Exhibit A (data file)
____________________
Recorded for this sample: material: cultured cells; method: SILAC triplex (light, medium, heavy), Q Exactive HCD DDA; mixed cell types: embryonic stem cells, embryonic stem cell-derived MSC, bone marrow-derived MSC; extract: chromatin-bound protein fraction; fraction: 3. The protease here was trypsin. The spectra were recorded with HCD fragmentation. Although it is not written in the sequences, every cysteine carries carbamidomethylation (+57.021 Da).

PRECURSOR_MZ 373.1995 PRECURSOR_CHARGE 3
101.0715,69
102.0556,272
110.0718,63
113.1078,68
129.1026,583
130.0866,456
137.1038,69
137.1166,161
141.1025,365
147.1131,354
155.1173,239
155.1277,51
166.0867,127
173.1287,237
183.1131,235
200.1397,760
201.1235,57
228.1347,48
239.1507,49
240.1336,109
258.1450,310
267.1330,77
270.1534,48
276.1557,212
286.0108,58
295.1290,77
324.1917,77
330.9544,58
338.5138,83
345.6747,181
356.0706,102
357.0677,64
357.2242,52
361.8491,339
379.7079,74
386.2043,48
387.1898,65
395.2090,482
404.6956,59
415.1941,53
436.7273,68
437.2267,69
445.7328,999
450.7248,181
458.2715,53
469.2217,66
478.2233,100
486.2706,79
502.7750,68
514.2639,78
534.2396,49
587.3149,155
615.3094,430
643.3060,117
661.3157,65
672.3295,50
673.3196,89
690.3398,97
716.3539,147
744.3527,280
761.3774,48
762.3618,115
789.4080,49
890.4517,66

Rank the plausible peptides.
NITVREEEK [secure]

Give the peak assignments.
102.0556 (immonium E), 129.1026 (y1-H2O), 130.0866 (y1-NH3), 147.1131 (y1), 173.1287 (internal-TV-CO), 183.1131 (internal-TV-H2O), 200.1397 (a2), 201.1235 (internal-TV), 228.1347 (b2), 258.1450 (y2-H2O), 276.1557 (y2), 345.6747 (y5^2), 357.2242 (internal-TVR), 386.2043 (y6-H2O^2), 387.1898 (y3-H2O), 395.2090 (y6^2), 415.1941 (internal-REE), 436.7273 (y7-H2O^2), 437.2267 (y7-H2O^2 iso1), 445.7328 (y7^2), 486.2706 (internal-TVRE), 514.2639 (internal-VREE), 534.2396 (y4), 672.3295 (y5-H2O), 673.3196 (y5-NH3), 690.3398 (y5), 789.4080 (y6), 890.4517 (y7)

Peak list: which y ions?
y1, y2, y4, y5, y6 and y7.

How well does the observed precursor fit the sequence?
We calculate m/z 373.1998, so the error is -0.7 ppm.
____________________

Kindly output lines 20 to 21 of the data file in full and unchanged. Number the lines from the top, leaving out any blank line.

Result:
228.1347,48
239.1507,49